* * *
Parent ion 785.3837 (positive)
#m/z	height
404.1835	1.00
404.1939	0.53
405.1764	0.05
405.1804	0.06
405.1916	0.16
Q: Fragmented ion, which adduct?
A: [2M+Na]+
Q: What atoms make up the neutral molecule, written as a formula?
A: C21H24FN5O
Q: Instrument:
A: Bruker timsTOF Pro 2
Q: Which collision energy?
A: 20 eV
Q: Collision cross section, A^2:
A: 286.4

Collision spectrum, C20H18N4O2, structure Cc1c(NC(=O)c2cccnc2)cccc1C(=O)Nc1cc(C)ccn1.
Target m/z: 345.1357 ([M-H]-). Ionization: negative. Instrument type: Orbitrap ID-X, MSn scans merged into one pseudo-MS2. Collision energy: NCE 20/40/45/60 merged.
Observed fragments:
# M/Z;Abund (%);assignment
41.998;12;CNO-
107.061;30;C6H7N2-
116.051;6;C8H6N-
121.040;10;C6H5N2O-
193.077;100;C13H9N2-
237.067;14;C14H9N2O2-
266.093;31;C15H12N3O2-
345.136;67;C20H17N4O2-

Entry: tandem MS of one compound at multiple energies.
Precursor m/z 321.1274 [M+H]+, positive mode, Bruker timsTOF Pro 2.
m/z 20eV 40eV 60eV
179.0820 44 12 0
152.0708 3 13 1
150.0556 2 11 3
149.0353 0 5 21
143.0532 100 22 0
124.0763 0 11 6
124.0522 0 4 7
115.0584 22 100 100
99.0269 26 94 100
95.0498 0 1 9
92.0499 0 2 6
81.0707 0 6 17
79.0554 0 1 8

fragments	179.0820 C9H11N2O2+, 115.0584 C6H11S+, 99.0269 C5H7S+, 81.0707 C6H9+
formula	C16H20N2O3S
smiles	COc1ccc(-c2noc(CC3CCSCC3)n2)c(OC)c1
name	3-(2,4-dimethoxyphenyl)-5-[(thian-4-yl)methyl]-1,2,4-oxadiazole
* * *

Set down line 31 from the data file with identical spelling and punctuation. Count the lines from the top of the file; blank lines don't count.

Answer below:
Precursor m/z 321.1274 [M+H]+, positive mode, Bruker timsTOF Pro 2.